Steep Canyon Rangers "Out in the Open"

Bluegrass non-traditionalists Steep Canyon Rangers recently released this, the group's 12th album, without part time "front man" Steve Martin but with producer Joe Henry helming an exquisitely conceived and executed set of modern originals (plus one Bob Dylan cover) that preserves the traditional bluegrass sound while moving the genre into the contemporary musical world.

In his annotation Henry notes that in the studio the musicians stood in a circle facing one another as they performed. Even had the producer not revealed the studio set-up you might have imagined it listening to this tightly woven, yet relaxed production that's almost self-consciously rich and warm-sounding.

The six man group began eighteen years ago as a college bar band at the University of North Carolina and soon began playing the Bluegrass festival circuit, with a few members coming and going over time. This latest effort explains the group's enduring popularity: strong songwriting with a thoughtful, introspective angle (most written by Graham Sharp), skillful fiddle (Nicky Sanders), mandolin (Michael Guggino) and banjo-anchored musicianship and the requisite seamless harmonizing.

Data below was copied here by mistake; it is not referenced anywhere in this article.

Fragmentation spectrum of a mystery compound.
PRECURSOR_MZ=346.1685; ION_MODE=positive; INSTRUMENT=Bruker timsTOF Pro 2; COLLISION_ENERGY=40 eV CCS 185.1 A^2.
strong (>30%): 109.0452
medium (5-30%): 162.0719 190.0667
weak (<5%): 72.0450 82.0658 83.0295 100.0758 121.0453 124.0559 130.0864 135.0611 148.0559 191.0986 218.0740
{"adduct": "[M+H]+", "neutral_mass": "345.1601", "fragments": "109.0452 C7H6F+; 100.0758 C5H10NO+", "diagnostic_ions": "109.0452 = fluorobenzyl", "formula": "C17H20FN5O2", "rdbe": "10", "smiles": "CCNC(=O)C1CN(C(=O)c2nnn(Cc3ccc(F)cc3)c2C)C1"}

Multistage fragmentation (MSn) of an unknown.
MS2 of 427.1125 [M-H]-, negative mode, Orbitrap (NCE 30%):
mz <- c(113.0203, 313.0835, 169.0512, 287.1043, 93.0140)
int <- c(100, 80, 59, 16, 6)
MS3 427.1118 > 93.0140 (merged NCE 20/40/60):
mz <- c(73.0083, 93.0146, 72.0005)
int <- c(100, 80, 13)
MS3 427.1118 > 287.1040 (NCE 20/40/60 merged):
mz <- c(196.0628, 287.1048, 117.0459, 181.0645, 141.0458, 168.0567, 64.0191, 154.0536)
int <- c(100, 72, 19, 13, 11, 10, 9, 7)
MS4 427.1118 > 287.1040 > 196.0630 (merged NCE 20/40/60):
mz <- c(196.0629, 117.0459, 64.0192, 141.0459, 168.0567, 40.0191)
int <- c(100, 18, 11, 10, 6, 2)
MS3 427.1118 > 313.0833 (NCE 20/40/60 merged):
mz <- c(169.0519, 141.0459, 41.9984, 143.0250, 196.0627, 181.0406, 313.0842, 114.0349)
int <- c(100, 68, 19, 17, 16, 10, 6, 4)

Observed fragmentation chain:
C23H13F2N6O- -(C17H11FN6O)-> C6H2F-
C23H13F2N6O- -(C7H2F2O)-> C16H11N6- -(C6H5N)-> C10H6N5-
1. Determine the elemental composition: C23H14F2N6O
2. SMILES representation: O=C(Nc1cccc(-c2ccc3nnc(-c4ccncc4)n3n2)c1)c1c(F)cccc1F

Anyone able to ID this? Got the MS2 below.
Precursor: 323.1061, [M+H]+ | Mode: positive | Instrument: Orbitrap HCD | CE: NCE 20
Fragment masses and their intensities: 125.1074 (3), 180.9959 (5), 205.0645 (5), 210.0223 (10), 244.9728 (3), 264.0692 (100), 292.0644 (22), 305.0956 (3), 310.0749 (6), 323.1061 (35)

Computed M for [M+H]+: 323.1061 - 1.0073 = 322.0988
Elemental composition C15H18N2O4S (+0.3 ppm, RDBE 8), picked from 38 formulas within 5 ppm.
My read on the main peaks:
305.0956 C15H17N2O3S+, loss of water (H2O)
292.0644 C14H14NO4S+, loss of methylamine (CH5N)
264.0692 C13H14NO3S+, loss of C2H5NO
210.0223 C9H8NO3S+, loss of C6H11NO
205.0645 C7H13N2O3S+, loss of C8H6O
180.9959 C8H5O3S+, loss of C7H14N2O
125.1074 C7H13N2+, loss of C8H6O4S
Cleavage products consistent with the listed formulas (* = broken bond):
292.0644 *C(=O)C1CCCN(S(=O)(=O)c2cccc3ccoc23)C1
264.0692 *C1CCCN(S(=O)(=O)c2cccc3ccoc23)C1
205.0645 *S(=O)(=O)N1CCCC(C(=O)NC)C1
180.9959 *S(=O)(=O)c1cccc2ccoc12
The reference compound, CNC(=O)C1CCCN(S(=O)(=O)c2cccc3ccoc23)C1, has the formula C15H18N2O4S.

Subject matter ranges from regret to escape to personal liberation to the passage of time and not being able to go back or unsee what's been seen. The cover of Dylan's powerful anti-war protest song "Let Me Die in My Footsteps" caps the album with "The Speed We're Traveling" acting as a reflective denouement.

The mix is coherent , the tonal balance warm almost to a fault and the overall sonic effect is "turn it up as loud as you dare" inviting.

Once you lock into Steep Canyon Rangers' Out in the Open you'll find yourself humming some of the melodies (for me it was the title tune and "Let Me Out of This Town") and then craving a play. Since it's more like a live performance than a "record production" it works well every play.

SunRa2000's picture

Check out the AAA "Never The Same Way Once" by Doc and Merle Watson. Recorded by Owsley "Bear" Stanley. One of the best records I've heard in a long time.